I remember the prices were totally unrealistic in comparison to the British prices: a tram ticket, for example, cost 2 forints, which was around 2 pence then.

I also remember people forming long queues at the first Adidas shop and outside McDonald’s.

Seeing that there is a craft beer revolution happening in the world, have you never thought about reviving family traditions and brewing craft beer in Hungary?

As an Englishman, I’m fond of beer and approve of the craft beer revolution as well, I don’t think I need to be part of that.

What will your book be about?

It’s a personal story, a journey a bit similar in idea to the Visszidensek book, but I also touch on contemporary issues. For example, there are always two sides to every argument, we live in a world of paradox. For example, when Viktor Orbán talks about ‘illiberal democracy’, this sounds like a paradox to a Westerner, even though the West is entering into a kind of ‘liberal dictatorship’ if you look at political correctness and the overreach of the left in the controlling how people think. It’s an interesting time, the pendulum is swinging back and forth.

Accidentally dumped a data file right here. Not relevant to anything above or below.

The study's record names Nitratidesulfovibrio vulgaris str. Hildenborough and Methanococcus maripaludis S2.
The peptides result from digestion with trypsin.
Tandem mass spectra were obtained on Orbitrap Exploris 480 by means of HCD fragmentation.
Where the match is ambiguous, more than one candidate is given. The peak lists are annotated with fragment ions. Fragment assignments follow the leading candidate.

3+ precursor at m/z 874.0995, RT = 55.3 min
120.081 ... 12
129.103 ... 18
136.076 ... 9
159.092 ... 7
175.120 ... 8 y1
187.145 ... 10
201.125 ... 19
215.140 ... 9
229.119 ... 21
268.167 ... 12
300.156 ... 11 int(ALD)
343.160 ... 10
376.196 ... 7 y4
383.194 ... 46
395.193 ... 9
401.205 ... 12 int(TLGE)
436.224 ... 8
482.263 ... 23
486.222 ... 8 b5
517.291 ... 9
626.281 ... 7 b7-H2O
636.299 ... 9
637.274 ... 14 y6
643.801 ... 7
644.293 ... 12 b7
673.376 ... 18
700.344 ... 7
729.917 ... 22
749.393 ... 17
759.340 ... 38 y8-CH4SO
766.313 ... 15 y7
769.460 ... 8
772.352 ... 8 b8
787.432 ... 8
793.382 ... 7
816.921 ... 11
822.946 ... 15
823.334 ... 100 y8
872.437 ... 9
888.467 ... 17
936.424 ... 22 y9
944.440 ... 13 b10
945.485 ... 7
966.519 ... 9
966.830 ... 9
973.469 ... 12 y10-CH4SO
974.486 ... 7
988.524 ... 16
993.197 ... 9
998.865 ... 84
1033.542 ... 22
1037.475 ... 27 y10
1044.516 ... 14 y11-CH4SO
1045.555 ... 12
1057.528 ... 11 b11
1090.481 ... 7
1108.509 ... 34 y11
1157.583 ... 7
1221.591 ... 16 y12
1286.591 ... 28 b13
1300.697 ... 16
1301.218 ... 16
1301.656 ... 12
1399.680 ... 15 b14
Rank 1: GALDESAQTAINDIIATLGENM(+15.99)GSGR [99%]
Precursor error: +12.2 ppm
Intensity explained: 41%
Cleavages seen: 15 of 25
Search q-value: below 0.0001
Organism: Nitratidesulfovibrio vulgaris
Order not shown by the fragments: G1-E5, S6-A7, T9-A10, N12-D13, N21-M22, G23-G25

What’s the biggest difference between British and Hungarian politics?

The biggest difference for me is that it is much easier to talk to people who disagree with me here in Hungary.

I would not say I am conservative necessarily, but it bothers me that real conservative thought is almost entirely gone from Western mainstream discussion. The idea that men and women might be different is almost unacceptable, even though people experience this difference every day in their personal relationships.

How do you view Brexit?

First of all, I think the problem is that people didn’t understand the question posed by the referendum. Given the outcome was so close to a 50-50 split, it was very obvious to me that it would take a very long long time for Brexit to actually happen. Now, 3.5 years have passed and still no one knows what it really means. As far as I am concerned, it’s not that different from a business deal, and those are always concluded behind the scenes. We will never really see the whole picture.